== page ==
Or should that be "sweat it out?"

0 ( +1 / -1 )

Tell the grocery stores that they have to have closed freezers

Good point. Something I have pointed out here before too. And to people in my family and to my friends and acquaintances. No one seems to care much, though. And that's the problem in this country. The indifference.

2 ( +2 / -0 )

People can't handle a little bit of heat.

0 ( +1 / -1 )

While I would like to see less electricity wasted by, for example, the over-bright and noisy pachinko places, and would like to see people going home earlier from work, it's worth a reminder that electricity isn't water. Except for small amounts in batteries and the like, it's not in a reservoir that's doled out at need; it's running from the providers all of the time, whether it's used or not. Shortfalls and maybe blackouts happen when the use exceeds what's being provided, at what are called peak hours, typically the hottest hours of summer days.

Thus saving power at evening/night isn't likely to affect the chances of a blackout, although turning off lights, turning down/off A/Cs from late morning to early evening will.

1 ( +1 / -0 )

I never understood why Japan built so many nuclar reactors when it's been known to experience quit a bit of seismic activity since, well forever.

-1 ( +0 / -1 )

Tmarie, totally agree with you about useless idiot lights on everything. If you use power strips with switches, you reduce your usage quite a bit. Simply unplugging things that are not in use makes a difference, too as just by being plugged in there is power running through the primary transformer coil of the item's power supply, and that are alone uses current.

0 ( +0 / -0 )

many older folks will die of the heat, as they do every year, both outside in the fields and inside at home, but how many of those will be related to lack of nuclear power will be hard to judge.

According to Ministry of Internal Affairs and Communications, death toll from heatstroke

2011 (5/30~9/11): 72

2010: 1,718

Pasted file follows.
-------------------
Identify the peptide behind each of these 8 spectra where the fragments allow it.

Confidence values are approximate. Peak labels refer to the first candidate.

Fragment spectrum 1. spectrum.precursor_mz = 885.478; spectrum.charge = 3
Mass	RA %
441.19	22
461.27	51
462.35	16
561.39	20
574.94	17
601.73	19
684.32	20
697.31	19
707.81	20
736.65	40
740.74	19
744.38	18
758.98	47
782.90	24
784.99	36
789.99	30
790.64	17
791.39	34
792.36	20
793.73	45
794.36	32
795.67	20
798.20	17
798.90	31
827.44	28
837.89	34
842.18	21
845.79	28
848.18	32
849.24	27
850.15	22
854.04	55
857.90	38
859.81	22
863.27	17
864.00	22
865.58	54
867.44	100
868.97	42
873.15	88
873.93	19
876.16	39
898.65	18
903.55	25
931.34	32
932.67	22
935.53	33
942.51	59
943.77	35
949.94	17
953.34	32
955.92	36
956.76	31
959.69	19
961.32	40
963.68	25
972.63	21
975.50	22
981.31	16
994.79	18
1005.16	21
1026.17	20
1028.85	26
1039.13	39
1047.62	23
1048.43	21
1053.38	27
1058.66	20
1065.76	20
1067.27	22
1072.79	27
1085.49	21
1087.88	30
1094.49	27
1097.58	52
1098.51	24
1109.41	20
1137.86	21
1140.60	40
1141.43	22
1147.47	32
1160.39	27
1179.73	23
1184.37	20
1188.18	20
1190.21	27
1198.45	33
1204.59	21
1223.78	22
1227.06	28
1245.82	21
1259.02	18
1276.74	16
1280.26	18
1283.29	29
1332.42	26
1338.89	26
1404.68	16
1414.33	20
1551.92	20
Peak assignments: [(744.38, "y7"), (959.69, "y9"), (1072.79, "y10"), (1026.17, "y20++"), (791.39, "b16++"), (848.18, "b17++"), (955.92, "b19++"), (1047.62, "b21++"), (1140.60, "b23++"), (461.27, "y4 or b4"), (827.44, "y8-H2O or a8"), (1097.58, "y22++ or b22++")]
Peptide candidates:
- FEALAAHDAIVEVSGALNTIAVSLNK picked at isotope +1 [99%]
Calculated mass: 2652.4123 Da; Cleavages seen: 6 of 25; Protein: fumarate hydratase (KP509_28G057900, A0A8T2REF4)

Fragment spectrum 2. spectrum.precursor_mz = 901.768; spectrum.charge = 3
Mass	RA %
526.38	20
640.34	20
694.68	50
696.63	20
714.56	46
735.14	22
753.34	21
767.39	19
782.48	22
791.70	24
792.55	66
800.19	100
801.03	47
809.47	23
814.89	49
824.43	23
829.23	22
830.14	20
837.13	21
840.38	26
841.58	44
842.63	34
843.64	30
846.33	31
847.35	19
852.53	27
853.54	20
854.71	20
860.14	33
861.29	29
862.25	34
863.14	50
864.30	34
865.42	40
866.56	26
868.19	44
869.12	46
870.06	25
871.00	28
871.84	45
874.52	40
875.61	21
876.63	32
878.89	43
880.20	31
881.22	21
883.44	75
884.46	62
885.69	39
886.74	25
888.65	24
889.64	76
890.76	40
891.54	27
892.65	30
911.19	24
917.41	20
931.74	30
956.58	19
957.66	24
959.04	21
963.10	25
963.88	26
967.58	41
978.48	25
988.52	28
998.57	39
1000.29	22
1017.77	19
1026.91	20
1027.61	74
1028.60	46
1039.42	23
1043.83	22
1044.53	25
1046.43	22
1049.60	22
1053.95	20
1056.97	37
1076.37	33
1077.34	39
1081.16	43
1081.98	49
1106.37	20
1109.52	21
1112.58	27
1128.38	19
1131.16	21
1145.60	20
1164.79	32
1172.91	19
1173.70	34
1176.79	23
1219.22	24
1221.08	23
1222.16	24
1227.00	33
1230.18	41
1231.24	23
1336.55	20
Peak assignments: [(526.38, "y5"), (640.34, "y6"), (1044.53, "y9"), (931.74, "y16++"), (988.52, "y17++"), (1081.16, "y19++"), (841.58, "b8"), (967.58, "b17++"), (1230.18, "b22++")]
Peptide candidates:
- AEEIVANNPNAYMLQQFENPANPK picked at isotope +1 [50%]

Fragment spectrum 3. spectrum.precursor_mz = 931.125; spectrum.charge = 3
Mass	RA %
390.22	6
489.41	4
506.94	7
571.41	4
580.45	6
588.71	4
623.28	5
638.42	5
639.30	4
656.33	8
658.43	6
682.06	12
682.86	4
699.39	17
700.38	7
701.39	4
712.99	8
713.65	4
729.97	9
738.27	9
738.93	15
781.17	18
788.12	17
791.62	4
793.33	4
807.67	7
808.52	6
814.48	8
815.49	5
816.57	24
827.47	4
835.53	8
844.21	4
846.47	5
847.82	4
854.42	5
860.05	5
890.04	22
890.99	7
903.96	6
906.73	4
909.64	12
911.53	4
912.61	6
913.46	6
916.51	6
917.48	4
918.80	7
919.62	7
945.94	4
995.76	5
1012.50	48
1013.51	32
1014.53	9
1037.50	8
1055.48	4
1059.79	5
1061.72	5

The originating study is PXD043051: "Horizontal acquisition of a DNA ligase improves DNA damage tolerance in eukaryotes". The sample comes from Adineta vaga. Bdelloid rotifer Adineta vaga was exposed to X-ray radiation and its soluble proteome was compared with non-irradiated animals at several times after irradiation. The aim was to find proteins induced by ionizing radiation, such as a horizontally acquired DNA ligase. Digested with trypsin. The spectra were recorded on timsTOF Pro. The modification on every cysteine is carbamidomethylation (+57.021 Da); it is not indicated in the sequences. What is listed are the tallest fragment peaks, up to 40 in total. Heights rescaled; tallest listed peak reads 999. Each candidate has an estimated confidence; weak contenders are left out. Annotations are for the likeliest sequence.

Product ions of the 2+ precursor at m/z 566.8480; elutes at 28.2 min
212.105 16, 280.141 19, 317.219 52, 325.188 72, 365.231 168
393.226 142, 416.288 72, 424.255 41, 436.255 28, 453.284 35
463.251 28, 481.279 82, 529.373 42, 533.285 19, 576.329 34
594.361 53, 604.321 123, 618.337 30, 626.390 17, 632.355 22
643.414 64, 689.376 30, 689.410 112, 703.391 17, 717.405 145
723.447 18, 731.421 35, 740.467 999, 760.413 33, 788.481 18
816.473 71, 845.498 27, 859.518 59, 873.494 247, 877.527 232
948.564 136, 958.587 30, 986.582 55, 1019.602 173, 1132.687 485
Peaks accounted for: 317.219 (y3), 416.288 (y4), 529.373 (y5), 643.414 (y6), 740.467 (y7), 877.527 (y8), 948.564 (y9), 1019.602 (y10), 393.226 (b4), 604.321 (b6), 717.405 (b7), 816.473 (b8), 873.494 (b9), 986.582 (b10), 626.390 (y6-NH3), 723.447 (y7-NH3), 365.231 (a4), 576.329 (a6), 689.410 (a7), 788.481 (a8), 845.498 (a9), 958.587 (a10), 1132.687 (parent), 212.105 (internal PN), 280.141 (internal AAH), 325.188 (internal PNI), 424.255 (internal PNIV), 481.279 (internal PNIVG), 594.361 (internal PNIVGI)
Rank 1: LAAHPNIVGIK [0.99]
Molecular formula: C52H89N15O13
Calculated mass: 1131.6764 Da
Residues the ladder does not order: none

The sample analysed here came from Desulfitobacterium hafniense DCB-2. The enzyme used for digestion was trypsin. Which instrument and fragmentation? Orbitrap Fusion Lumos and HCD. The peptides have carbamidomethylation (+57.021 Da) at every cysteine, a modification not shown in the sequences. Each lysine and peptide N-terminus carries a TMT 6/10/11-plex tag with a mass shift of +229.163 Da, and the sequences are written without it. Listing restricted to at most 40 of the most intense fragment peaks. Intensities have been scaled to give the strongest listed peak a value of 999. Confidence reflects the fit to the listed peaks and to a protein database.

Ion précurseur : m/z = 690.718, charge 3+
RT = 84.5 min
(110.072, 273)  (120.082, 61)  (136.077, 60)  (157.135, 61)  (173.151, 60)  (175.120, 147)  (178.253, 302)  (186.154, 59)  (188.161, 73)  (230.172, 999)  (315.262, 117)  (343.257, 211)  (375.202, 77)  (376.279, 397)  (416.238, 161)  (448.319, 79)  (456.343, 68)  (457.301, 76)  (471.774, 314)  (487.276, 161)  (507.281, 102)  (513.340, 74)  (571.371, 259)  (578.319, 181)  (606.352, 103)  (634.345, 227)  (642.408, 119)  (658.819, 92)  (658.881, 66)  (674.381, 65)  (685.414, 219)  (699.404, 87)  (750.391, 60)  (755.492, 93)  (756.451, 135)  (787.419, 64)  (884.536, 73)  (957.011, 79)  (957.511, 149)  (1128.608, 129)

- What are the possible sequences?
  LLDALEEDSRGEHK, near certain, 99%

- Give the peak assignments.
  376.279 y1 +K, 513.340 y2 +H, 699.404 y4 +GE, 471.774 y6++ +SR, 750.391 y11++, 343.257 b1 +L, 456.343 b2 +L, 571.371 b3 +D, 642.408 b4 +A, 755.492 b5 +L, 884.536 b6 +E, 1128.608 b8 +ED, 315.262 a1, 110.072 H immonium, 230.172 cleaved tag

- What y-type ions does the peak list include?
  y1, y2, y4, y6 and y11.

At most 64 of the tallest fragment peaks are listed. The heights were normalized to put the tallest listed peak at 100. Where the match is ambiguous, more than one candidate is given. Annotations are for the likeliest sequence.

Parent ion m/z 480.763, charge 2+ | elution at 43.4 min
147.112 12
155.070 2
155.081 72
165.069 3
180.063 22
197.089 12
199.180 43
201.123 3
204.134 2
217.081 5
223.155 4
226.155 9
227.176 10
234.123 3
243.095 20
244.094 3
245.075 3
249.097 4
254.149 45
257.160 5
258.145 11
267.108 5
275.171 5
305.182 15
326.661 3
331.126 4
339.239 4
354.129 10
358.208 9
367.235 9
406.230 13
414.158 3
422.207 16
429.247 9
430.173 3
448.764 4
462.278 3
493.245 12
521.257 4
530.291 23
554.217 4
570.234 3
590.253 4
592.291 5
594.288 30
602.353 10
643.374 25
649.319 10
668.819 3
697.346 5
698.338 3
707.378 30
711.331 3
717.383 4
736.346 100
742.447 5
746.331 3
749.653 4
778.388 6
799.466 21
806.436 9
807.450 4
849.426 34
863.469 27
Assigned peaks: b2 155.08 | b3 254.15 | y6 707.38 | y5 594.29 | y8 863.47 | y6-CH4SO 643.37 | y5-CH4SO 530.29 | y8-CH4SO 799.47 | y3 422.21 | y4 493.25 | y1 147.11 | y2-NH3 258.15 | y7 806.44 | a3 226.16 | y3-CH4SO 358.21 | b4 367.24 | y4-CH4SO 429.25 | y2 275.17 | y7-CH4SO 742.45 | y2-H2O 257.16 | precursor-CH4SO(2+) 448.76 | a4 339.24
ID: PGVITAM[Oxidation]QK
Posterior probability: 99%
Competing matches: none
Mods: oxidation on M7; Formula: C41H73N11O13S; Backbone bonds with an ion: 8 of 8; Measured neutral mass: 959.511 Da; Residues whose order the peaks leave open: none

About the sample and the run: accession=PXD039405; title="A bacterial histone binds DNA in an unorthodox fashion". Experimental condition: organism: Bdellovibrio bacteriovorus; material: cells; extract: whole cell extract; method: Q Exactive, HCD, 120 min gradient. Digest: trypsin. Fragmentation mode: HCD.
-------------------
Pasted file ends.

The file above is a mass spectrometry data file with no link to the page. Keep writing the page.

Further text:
2009: 213

http://www.fdma.go.jp/neuter/topics/heatstroke/pdf/230913_sokuhouti.pdf

Last year's death toll was the lowest in the past three years even if we were imposed to setsuden.

1 ( +1 / -0 )

This thread has as many posts as Japan has nuclear power plants!

Its still hard to believe that a country that protests when American nuclear subs come calling would build NPPs like they were cute little lighthouses on the beach. Now they are all off and the country still functions. What the hell were they thinking?

0 ( +0 / -0 )

Its still hard to believe that a country that protests when American nuclear subs come calling would build NPPs like they were cute little lighthouses on the beach. Now they are all off and the country still functions. What the hell were they thinking?

What the hell were they thinking?

Huge cash flows in places where they should not be flowing?

0 ( +0 / -0 )

"Who is in charge of this country?" Obviously, not the voters because they re-elect the same philosophy in every election. The names and faces change, but the story is the same. "Get in, sit down, and shut up. We will do what is best for you."

0 ( +0 / -0 )

farmboy;

That's about right. Nukes were providing less than 30% of the power. Seventy percent is from other sources that can and will be ramped up.

Yep, other sources such as coal and gas plants - welcome to 30% greater emissions of greenhouse gases and air pollution from that ramping up.

-1 ( +0 / -1 )

Those that think that japan can make up for the lost power by saving energy are missing the essense of how the major movers of the japanese economy works. The largest chunks of GDP come from industry and tourism, both of which are titanic users of power. When electrical costs go up it increases the cost of exports and the price imposed on travelers which further cripple any semblance of economic recovery.